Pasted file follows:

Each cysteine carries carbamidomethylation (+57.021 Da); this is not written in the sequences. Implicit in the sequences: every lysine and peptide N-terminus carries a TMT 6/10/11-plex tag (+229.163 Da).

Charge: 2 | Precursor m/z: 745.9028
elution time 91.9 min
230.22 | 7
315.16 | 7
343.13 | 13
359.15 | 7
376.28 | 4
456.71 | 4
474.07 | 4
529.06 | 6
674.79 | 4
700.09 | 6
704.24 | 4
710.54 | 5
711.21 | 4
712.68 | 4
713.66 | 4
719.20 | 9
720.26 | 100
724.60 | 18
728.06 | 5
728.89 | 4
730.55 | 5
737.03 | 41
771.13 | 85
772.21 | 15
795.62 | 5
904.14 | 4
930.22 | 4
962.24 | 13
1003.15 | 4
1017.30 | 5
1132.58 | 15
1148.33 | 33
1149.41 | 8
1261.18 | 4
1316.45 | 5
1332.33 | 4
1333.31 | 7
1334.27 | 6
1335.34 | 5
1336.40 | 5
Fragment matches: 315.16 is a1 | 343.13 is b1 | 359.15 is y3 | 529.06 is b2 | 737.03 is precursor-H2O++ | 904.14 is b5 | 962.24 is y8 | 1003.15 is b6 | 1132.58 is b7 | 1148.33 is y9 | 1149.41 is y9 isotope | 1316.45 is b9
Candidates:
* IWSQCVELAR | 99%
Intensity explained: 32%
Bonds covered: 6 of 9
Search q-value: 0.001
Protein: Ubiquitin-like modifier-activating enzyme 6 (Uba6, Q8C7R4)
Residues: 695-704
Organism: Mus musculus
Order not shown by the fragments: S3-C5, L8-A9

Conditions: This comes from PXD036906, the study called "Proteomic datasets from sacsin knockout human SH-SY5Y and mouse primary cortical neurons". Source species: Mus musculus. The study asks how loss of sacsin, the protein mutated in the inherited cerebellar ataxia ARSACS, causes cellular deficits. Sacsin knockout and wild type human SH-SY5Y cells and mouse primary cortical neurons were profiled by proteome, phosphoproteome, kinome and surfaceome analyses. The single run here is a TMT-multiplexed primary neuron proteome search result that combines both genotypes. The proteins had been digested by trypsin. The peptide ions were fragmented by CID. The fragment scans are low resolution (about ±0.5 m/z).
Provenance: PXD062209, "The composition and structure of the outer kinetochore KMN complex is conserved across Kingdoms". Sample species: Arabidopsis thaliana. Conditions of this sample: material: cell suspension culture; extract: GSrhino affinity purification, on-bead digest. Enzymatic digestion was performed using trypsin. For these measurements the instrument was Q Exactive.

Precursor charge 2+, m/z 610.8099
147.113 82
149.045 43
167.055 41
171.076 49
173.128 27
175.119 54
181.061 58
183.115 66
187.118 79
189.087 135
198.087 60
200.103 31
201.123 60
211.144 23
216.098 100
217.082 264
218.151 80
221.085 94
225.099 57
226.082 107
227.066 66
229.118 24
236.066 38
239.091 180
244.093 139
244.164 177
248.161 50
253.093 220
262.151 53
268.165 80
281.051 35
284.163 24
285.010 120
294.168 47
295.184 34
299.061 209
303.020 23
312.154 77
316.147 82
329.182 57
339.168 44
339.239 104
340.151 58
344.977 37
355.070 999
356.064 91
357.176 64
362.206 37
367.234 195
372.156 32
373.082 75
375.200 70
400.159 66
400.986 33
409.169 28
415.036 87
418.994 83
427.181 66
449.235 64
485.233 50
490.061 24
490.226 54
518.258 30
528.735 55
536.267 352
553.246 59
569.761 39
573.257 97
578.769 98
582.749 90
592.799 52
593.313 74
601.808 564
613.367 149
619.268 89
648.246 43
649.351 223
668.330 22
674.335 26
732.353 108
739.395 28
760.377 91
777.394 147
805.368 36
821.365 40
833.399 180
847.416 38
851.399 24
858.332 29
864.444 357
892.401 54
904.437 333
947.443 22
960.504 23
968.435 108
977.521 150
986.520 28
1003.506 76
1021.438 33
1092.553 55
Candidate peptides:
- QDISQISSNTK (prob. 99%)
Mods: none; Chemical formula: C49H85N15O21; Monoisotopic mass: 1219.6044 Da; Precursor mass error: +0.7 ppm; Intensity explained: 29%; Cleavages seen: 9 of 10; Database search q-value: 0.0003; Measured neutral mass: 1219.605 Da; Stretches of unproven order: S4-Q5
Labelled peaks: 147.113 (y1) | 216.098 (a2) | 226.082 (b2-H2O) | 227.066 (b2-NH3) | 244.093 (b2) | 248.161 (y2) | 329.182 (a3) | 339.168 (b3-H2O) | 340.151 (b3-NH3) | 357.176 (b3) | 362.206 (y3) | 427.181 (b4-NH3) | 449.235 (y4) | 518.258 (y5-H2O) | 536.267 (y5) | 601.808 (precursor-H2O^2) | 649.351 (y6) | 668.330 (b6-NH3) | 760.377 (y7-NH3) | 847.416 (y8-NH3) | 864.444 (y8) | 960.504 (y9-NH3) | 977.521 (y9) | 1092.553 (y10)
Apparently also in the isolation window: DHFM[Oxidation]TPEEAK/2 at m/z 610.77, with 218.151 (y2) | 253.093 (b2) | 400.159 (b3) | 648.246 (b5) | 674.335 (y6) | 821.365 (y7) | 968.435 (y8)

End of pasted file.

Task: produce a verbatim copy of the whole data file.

Each cysteine carries carbamidomethylation (+57.021 Da); this is not written in the sequences. Implicit in the sequences: every lysine and peptide N-terminus carries a TMT 6/10/11-plex tag (+229.163 Da).

Charge: 2 | Precursor m/z: 745.9028
elution time 91.9 min
230.22 | 7
315.16 | 7
343.13 | 13
359.15 | 7
376.28 | 4
456.71 | 4
474.07 | 4
529.06 | 6
674.79 | 4
700.09 | 6
704.24 | 4
710.54 | 5
711.21 | 4
712.68 | 4
713.66 | 4
719.20 | 9
720.26 | 100
724.60 | 18
728.06 | 5
728.89 | 4
730.55 | 5
737.03 | 41
771.13 | 85
772.21 | 15
795.62 | 5
904.14 | 4
930.22 | 4
962.24 | 13
1003.15 | 4
1017.30 | 5
1132.58 | 15
1148.33 | 33
1149.41 | 8
1261.18 | 4
1316.45 | 5
1332.33 | 4
1333.31 | 7
1334.27 | 6
1335.34 | 5
1336.40 | 5
Fragment matches: 315.16 is a1 | 343.13 is b1 | 359.15 is y3 | 529.06 is b2 | 737.03 is precursor-H2O++ | 904.14 is b5 | 962.24 is y8 | 1003.15 is b6 | 1132.58 is b7 | 1148.33 is y9 | 1149.41 is y9 isotope | 1316.45 is b9
Candidates:
* IWSQCVELAR | 99%
Intensity explained: 32%
Bonds covered: 6 of 9
Search q-value: 0.001
Protein: Ubiquitin-like modifier-activating enzyme 6 (Uba6, Q8C7R4)
Residues: 695-704
Organism: Mus musculus
Order not shown by the fragments: S3-C5, L8-A9

Conditions: This comes from PXD036906, the study called "Proteomic datasets from sacsin knockout human SH-SY5Y and mouse primary cortical neurons". Source species: Mus musculus. The study asks how loss of sacsin, the protein mutated in the inherited cerebellar ataxia ARSACS, causes cellular deficits. Sacsin knockout and wild type human SH-SY5Y cells and mouse primary cortical neurons were profiled by proteome, phosphoproteome, kinome and surfaceome analyses. The single run here is a TMT-multiplexed primary neuron proteome search result that combines both genotypes. The proteins had been digested by trypsin. The peptide ions were fragmented by CID. The fragment scans are low resolution (about ±0.5 m/z).
Provenance: PXD062209, "The composition and structure of the outer kinetochore KMN complex is conserved across Kingdoms". Sample species: Arabidopsis thaliana. Conditions of this sample: material: cell suspension culture; extract: GSrhino affinity purification, on-bead digest. Enzymatic digestion was performed using trypsin. For these measurements the instrument was Q Exactive.

Precursor charge 2+, m/z 610.8099
147.113 82
149.045 43
167.055 41
171.076 49
173.128 27
175.119 54
181.061 58
183.115 66
187.118 79
189.087 135
198.087 60
200.103 31
201.123 60
211.144 23
216.098 100
217.082 264
218.151 80
221.085 94
225.099 57
226.082 107
227.066 66
229.118 24
236.066 38
239.091 180
244.093 139
244.164 177
248.161 50
253.093 220
262.151 53
268.165 80
281.051 35
284.163 24
285.010 120
294.168 47
295.184 34
299.061 209
303.020 23
312.154 77
316.147 82
329.182 57
339.168 44
339.239 104
340.151 58
344.977 37
355.070 999
356.064 91
357.176 64
362.206 37
367.234 195
372.156 32
373.082 75
375.200 70
400.159 66
400.986 33
409.169 28
415.036 87
418.994 83
427.181 66
449.235 64
485.233 50
490.061 24
490.226 54
518.258 30
528.735 55
536.267 352
553.246 59
569.761 39
573.257 97
578.769 98
582.749 90
592.799 52
593.313 74
601.808 564
613.367 149
619.268 89
648.246 43
649.351 223
668.330 22
674.335 26
732.353 108
739.395 28
760.377 91
777.394 147
805.368 36
821.365 40
833.399 180
847.416 38
851.399 24
858.332 29
864.444 357
892.401 54
904.437 333
947.443 22
960.504 23
968.435 108
977.521 150
986.520 28
1003.506 76
1021.438 33
1092.553 55
Candidate peptides:
- QDISQISSNTK (prob. 99%)
Mods: none; Chemical formula: C49H85N15O21; Monoisotopic mass: 1219.6044 Da; Precursor mass error: +0.7 ppm; Intensity explained: 29%; Cleavages seen: 9 of 10; Database search q-value: 0.0003; Measured neutral mass: 1219.605 Da; Stretches of unproven order: S4-Q5
Labelled peaks: 147.113 (y1) | 216.098 (a2) | 226.082 (b2-H2O) | 227.066 (b2-NH3) | 244.093 (b2) | 248.161 (y2) | 329.182 (a3) | 339.168 (b3-H2O) | 340.151 (b3-NH3) | 357.176 (b3) | 362.206 (y3) | 427.181 (b4-NH3) | 449.235 (y4) | 518.258 (y5-H2O) | 536.267 (y5) | 601.808 (precursor-H2O^2) | 649.351 (y6) | 668.330 (b6-NH3) | 760.377 (y7-NH3) | 847.416 (y8-NH3) | 864.444 (y8) | 960.504 (y9-NH3) | 977.521 (y9) | 1092.553 (y10)
Apparently also in the isolation window: DHFM[Oxidation]TPEEAK/2 at m/z 610.77, with 218.151 (y2) | 253.093 (b2) | 400.159 (b3) | 648.246 (b5) | 674.335 (y6) | 821.365 (y7) | 968.435 (y8)